Homo Faber—Man as Maker
The history of photography was indelibly changed by the storied meeting of Carleton Watkins (1829-1916) and Robert Vance (1825-1876), who introduced the young man to the natural magic of photography. The legend that Carleton met his mentor through a chance encounter is unchallenged because that is what he told his biographer, Charles Turrill. We closed Chapter Six telling how Turrill said the encounter with Vance took place in "San José." Turrill presumed the place was San José, California, but it has since been established why this was implausible. Rather, there are strong reasons to believe that Carleton met Vance in South America, and not necessarily in a place named San José.
Vance was a personable and ambitious daguerreotypist, who shortly after learning the craft in Boston, decamped for Chile at the age of twenty-one or twenty-two. Once there he explored several options to practice his new trade. Historian Abel Alexander has shown that Vance arrived in Valparaiso in early 1847 before gold was discovered in California, and before Carleton arrived in Panama. During his first year in Chile, Vance found himself a partner by the name of Hoyett, and with him explored a variety of the inland and coastal locations reached from Valparaiso, including Santiago, Coquimbo, Concepcion, and Copiapó [Fig. 1]. It would have been natural for Vance to record visually the landscape and built environment of the exciting new places he visited during his first year in Chile, but he showed no interest in making pictures outdoors and instead devoted himself exclusively to portraits made in a controlled studio environment.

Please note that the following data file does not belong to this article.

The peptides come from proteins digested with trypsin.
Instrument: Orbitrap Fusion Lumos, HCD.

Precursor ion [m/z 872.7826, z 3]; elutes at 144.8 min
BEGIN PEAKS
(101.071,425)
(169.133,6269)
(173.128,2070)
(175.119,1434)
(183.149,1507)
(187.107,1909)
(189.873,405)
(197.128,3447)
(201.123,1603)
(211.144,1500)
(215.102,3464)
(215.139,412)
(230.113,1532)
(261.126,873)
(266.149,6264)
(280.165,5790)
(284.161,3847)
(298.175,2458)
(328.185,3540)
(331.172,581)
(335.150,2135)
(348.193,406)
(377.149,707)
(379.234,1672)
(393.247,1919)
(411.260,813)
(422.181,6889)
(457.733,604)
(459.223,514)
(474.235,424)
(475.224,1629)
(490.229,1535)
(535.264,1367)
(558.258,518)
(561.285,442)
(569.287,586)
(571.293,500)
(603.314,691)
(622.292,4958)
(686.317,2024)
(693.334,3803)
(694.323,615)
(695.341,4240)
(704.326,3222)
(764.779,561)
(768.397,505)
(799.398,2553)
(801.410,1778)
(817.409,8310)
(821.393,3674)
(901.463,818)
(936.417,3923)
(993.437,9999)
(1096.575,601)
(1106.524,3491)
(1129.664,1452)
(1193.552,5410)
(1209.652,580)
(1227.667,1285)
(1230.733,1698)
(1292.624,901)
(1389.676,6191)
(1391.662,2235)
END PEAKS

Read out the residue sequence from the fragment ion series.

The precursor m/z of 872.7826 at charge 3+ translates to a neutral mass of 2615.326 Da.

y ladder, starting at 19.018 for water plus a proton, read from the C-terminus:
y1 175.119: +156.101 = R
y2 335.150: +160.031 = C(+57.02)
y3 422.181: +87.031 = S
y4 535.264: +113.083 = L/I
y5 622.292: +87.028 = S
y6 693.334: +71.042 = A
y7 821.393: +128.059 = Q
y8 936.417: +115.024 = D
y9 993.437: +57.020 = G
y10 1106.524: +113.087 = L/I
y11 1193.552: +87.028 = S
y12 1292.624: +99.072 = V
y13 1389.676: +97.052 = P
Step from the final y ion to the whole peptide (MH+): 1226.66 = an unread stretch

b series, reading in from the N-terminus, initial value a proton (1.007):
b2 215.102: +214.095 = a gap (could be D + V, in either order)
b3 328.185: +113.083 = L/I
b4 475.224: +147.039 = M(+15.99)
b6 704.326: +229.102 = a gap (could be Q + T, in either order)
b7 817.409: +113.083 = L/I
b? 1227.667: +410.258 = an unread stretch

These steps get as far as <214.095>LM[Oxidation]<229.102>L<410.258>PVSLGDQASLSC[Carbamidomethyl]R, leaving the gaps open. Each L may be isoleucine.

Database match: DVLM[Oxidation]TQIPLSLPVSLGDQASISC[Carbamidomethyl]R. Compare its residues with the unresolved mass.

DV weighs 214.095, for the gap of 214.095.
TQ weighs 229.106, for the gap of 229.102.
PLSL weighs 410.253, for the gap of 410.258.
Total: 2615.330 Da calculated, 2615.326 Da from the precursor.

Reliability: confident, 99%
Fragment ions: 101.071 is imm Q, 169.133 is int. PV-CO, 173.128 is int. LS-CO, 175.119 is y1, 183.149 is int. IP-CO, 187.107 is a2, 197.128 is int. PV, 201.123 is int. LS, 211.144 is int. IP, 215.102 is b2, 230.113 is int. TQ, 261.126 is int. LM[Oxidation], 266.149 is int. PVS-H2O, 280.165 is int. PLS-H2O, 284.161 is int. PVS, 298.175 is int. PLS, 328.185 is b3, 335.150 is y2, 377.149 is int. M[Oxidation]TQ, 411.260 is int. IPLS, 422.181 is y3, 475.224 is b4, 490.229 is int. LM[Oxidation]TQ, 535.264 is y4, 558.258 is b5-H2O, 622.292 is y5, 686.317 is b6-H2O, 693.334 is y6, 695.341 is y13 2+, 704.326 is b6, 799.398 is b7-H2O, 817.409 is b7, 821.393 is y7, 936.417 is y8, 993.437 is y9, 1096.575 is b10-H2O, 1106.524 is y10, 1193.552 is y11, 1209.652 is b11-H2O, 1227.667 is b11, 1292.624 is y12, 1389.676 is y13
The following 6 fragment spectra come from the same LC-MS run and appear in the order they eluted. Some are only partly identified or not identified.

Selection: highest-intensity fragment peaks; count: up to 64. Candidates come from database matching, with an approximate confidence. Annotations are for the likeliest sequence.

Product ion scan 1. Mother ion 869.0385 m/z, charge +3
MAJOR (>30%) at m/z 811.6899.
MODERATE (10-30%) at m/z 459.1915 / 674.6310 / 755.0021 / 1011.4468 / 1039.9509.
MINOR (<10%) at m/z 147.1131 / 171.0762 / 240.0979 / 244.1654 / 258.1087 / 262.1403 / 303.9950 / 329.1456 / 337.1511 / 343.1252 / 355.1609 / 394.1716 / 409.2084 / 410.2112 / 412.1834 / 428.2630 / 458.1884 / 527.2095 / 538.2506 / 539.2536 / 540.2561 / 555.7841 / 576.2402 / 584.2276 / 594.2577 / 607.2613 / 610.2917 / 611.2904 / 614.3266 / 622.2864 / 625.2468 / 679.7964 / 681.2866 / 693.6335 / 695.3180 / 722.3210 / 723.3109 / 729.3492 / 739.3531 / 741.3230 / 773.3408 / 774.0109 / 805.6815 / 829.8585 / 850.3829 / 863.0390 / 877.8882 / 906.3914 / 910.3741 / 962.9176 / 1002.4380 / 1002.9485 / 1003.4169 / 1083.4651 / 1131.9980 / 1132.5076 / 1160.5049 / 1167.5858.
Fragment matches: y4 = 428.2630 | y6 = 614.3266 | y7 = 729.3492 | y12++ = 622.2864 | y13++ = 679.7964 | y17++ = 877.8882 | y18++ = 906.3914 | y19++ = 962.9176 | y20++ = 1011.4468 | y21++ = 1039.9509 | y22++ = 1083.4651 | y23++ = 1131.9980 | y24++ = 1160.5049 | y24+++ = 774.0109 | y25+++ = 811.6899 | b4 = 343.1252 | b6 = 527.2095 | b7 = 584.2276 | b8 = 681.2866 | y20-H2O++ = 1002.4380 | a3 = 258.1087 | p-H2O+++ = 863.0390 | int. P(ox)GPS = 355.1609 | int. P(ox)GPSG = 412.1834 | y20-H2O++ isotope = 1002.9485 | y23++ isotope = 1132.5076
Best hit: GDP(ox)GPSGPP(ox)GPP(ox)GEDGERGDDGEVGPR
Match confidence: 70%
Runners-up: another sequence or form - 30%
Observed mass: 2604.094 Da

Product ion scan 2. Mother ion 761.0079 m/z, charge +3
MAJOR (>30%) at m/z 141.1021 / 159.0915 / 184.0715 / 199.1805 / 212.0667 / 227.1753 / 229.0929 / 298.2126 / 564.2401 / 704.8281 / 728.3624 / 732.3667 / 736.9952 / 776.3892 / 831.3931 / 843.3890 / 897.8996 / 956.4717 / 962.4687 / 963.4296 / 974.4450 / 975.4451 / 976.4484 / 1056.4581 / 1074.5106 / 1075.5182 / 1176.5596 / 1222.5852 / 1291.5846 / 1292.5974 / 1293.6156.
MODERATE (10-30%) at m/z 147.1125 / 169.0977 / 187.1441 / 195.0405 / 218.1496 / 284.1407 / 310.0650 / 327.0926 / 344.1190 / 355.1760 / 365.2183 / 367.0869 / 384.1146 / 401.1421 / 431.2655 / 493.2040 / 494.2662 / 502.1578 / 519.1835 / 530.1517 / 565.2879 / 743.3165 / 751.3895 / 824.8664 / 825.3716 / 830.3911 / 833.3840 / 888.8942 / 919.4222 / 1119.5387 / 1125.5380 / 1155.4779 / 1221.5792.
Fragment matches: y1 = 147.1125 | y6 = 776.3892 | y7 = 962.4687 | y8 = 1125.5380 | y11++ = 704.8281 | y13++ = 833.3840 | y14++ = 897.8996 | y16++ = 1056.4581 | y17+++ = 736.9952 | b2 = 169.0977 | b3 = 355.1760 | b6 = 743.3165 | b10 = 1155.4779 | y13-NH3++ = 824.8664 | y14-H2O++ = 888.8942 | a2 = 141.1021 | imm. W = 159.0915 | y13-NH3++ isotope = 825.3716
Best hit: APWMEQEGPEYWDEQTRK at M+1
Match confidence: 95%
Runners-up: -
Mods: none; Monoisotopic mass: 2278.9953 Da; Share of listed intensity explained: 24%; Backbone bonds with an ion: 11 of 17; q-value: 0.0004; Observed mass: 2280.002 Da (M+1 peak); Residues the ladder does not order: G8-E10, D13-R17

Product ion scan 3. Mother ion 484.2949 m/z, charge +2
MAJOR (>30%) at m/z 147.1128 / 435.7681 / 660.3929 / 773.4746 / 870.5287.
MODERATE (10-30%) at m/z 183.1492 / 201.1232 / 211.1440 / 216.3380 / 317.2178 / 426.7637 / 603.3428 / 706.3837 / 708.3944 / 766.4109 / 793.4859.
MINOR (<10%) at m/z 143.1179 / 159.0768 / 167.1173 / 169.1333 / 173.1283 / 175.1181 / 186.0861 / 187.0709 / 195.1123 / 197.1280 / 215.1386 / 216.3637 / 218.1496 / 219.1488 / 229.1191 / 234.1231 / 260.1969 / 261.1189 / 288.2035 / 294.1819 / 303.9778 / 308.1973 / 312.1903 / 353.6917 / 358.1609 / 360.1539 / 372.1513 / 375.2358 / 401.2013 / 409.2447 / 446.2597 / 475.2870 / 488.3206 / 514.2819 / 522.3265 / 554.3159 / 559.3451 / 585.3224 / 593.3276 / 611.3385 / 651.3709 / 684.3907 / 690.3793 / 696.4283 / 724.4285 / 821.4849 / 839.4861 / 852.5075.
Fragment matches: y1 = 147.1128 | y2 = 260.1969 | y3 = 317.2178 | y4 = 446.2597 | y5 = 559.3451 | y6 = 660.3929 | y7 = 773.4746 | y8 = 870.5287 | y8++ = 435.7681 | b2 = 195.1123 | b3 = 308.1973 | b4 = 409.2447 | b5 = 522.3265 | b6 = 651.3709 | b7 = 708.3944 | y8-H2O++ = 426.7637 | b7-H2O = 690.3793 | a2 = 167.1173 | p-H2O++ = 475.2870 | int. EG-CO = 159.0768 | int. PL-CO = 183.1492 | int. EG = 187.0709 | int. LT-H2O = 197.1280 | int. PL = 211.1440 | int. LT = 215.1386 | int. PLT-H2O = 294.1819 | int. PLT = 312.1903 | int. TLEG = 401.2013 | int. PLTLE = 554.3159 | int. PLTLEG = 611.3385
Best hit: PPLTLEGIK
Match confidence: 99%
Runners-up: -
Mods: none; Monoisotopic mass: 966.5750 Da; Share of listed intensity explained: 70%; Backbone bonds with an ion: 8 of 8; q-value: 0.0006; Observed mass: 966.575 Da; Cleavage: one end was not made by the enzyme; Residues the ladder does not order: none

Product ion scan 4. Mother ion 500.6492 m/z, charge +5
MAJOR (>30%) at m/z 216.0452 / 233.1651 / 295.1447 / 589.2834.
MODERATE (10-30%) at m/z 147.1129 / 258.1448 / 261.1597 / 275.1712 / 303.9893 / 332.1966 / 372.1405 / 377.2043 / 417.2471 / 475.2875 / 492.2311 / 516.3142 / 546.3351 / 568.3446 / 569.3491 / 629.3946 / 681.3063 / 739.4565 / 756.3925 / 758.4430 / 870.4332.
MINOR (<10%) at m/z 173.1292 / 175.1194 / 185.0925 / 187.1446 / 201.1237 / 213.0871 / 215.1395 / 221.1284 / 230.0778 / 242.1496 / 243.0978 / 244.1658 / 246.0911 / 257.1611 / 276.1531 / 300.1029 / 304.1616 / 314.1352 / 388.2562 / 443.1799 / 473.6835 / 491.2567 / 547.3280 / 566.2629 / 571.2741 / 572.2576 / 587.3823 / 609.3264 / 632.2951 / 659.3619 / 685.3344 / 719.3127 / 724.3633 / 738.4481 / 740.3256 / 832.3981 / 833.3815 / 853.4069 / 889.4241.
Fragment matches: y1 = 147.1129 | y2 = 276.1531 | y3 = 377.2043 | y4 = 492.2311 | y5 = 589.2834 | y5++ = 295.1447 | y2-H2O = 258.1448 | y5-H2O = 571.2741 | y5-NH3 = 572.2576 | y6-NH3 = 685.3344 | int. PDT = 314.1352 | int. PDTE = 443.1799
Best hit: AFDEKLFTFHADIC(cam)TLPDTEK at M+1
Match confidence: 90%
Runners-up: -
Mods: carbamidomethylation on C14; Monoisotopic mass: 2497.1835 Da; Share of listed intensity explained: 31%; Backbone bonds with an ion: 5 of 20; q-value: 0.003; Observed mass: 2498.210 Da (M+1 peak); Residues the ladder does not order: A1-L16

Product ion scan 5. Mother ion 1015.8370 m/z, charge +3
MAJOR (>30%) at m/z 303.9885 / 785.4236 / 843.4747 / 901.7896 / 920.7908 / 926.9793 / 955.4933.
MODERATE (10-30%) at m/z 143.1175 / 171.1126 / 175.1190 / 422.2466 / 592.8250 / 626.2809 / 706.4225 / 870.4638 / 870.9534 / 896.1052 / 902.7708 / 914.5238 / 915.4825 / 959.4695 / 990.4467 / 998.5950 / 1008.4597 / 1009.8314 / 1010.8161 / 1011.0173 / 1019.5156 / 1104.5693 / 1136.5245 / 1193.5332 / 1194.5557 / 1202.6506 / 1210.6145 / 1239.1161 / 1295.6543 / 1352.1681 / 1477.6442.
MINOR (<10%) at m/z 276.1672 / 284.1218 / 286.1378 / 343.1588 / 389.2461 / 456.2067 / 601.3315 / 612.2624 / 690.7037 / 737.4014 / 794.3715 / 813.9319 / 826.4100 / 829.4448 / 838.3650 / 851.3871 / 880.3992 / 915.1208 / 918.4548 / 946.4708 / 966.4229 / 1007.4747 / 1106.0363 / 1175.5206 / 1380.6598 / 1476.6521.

Carleton was nineteen-going-on-twenty when he met Vance–a naive teenager who was flush from almost three months of hard work in Panama with the group from Otsego County, New York, organized by Collis Huntington. Carleton could have started his odyssey south from
 Charles B Turrill, "An Early California Photographer: C. E. Watkins," News Notes of California Libraries, 13 (no. 1, January 1918), p. 30.
 Peter E. Palmquist, Carleton Watkins: Photographer of the American West, Albuquerque, 1983, p. 6, note. 11 (cited hereafter as PEP 1983).
 The month and day of Vance's birth in 1825 was unknown to Palmquist & Kailbourn in 2000, but appears to have been in the second half of 1825 based on the timing of his inheritance distributions (see Note 10).
 Abel Alexander, "Robert H. Vance: Pioneer of the Daguerreotype in Chile," The Daguerreian Annual, 1993, pp. 11-30 (Translated from Spanish by Thomas Kailbourn).
 See Chasing Aurora, Chapters Five, Six.
 Alexander, p. 22.
 See Chasing Aurora, Chapter Four.